Borrowing

Why It's Time to Pick a New Credit Card

Daniel Bukszpan

Welcome to Day 11 of our 30-Day Easy Money Makeover! Every day in April, we’re bringing you strategies to help you improve, and feel more confident about, your money situation. Follow along and see the rest of the calendar here .

If you want to manage your money effectively, it’s important to choose the right tools. Which credit card you use can make a big difference on your bottom line.

The process can feel overwhelming, simply because there are a lot of different cards out there. (Never mind that the terms and conditions can be tough to dig through.)

Perhaps that’s why people tend to stick with what they already have. One in 5 consumers hasn’t shopped for a credit card in the past five years, according to CreditCards.com—and 30% have never changed their preferred card.

But maintaining the status quo means you could be missing out, on benefits like welcome bonuses and rewards, as well as on better interest rates and more favorable terms.

It’s easier to narrow the options if you first ask yourself what you need to get out of that card, says Nathan Grant, credit industry analyst at Credit Card Insider. For example, the right credit card might be one with better rewards if you’re paying your balance in full—or one with a low interest rate if you’re carrying a balance.

Here’s what to look for, to help you keep your financial house in order:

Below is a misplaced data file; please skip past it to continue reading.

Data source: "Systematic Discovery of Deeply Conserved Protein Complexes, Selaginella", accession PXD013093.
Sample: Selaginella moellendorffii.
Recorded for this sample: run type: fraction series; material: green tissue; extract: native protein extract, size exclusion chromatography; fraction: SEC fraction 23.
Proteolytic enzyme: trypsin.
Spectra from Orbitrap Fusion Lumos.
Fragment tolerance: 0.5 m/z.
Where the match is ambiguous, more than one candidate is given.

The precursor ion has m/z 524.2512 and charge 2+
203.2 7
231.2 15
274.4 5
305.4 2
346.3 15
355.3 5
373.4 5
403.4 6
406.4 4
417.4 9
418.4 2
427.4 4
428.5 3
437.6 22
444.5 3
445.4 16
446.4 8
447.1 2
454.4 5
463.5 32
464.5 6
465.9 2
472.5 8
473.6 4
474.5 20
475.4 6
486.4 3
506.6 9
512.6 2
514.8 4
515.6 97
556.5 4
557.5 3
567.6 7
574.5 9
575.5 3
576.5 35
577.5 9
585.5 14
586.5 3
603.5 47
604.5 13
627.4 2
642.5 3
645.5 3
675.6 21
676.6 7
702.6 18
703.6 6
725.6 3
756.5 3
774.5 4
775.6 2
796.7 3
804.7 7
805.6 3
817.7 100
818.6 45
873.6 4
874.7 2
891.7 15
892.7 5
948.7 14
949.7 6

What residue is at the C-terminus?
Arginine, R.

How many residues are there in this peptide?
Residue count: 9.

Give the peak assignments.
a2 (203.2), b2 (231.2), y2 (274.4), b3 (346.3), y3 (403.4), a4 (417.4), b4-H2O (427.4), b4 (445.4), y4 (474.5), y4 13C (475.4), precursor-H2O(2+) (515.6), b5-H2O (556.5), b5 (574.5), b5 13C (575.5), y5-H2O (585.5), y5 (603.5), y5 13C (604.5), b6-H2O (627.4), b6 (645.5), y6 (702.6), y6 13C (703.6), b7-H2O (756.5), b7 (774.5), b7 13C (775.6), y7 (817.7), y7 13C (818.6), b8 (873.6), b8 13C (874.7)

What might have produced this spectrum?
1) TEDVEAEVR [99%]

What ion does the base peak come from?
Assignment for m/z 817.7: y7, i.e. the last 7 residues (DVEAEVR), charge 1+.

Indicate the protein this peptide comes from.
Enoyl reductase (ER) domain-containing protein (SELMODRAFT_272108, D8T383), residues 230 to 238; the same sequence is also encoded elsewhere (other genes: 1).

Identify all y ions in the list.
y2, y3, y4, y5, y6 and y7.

Fees Browse the card terms for fees that could kick in depending on how you use the card. Frequent travelers, for example, might want to steer clear of cards that charge a foreign transaction fee—which adds a charge of around 3% to every purchase made abroad. Assess the value of a card with an annual fee. It’s worth learning what you’re getting in return. Many offer perks and reward bonuses that can quickly pay for themselves, and some will even put you in a cash-positive position if you use them the right way. “In general, cards with annual fees offer better spending rewards than no-fee cards,” Grant says. Speaking of rewards, look for a card that offers ones that line up with your spending patterns. Some give a percentage back on regular purchases, like groceries and gas, while others have rewards for certain types of consumers, like frequent travelers. “Airline and hotel-specific cards can provide things like free Wi-Fi, access to airport lounges, free hotel stays, and premium member upgrades,” says Grant. But it’s worth pointing out that if you’re carrying a balance, even occasionally, it’s not a good idea to chase rewards. Interest charges can quickly outpace the value of any points, miles, or cash back you’re earning. Rate Which brings us to the third factor to consider: The card’s interest rate, or annual percentage rate (APR). The national average is 17.68%, according to a CreditCards.com report from early April—but some categories of cards trend higher or lower than that. Low-interest cards average 14.69%, while those for applicants with bad credit average 25.33%. Pay attention to the terms for any promotional low- or no-interest rate periods, including the length of the offer and transfer fees. Careful use of those deals can help you knock out debt faster. “If you’re trying to lessen the load of a high-interest card…consider doing a balance transfer to a credit card with a 0% introductory APR to get ahead,” Grant says. More from Grow: How to Look For Your share of More Than $40 Billion in Unclaimed Money 7 Easy Strategies to Successfully Negotiate Lower Bills—and Score Hundreds in Savings Unsubscribe: How One Click Can Save You $500 This Year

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